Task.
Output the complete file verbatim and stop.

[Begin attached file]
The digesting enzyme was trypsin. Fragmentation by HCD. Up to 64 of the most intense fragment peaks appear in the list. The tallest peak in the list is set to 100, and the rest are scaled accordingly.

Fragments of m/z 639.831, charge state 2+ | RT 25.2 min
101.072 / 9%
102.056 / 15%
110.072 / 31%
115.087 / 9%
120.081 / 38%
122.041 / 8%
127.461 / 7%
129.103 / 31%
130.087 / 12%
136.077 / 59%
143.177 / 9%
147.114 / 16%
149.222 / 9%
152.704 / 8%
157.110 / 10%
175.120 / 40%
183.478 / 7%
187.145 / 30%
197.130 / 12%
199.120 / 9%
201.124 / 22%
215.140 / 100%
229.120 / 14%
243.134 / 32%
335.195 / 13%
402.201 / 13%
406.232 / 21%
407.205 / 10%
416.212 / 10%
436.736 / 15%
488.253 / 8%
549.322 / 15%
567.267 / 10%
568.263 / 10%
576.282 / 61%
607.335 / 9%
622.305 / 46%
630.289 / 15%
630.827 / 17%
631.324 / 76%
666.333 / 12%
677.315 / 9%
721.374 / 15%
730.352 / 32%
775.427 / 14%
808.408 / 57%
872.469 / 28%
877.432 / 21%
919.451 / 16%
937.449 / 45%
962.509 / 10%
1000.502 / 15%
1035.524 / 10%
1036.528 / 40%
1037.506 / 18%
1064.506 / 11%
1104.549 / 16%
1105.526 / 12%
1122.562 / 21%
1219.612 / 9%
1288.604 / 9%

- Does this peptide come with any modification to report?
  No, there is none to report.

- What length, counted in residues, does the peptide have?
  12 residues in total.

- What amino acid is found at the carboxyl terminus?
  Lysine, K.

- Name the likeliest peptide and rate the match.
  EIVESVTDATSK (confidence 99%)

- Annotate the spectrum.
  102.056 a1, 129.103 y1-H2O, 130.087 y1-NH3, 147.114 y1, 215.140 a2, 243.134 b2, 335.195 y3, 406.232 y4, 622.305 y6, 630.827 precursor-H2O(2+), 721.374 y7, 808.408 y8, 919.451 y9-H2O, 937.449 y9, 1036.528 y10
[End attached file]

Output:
The digesting enzyme was trypsin. Fragmentation by HCD. Up to 64 of the most intense fragment peaks appear in the list. The tallest peak in the list is set to 100, and the rest are scaled accordingly.

Fragments of m/z 639.831, charge state 2+ | RT 25.2 min
101.072 / 9%
102.056 / 15%
110.072 / 31%
115.087 / 9%
120.081 / 38%
122.041 / 8%
127.461 / 7%
129.103 / 31%
130.087 / 12%
136.077 / 59%
143.177 / 9%
147.114 / 16%
149.222 / 9%
152.704 / 8%
157.110 / 10%
175.120 / 40%
183.478 / 7%
187.145 / 30%
197.130 / 12%
199.120 / 9%
201.124 / 22%
215.140 / 100%
229.120 / 14%
243.134 / 32%
335.195 / 13%
402.201 / 13%
406.232 / 21%
407.205 / 10%
416.212 / 10%
436.736 / 15%
488.253 / 8%
549.322 / 15%
567.267 / 10%
568.263 / 10%
576.282 / 61%
607.335 / 9%
622.305 / 46%
630.289 / 15%
630.827 / 17%
631.324 / 76%
666.333 / 12%
677.315 / 9%
721.374 / 15%
730.352 / 32%
775.427 / 14%
808.408 / 57%
872.469 / 28%
877.432 / 21%
919.451 / 16%
937.449 / 45%
962.509 / 10%
1000.502 / 15%
1035.524 / 10%
1036.528 / 40%
1037.506 / 18%
1064.506 / 11%
1104.549 / 16%
1105.526 / 12%
1122.562 / 21%
1219.612 / 9%
1288.604 / 9%

- Does this peptide come with any modification to report?
  No, there is none to report.

- What length, counted in residues, does the peptide have?
  12 residues in total.

- What amino acid is found at the carboxyl terminus?
  Lysine, K.

- Name the likeliest peptide and rate the match.
  EIVESVTDATSK (confidence 99%)

- Annotate the spectrum.
  102.056 a1, 129.103 y1-H2O, 130.087 y1-NH3, 147.114 y1, 215.140 a2, 243.134 b2, 335.195 y3, 406.232 y4, 622.305 y6, 630.827 precursor-H2O(2+), 721.374 y7, 808.408 y8, 919.451 y9-H2O, 937.449 y9, 1036.528 y10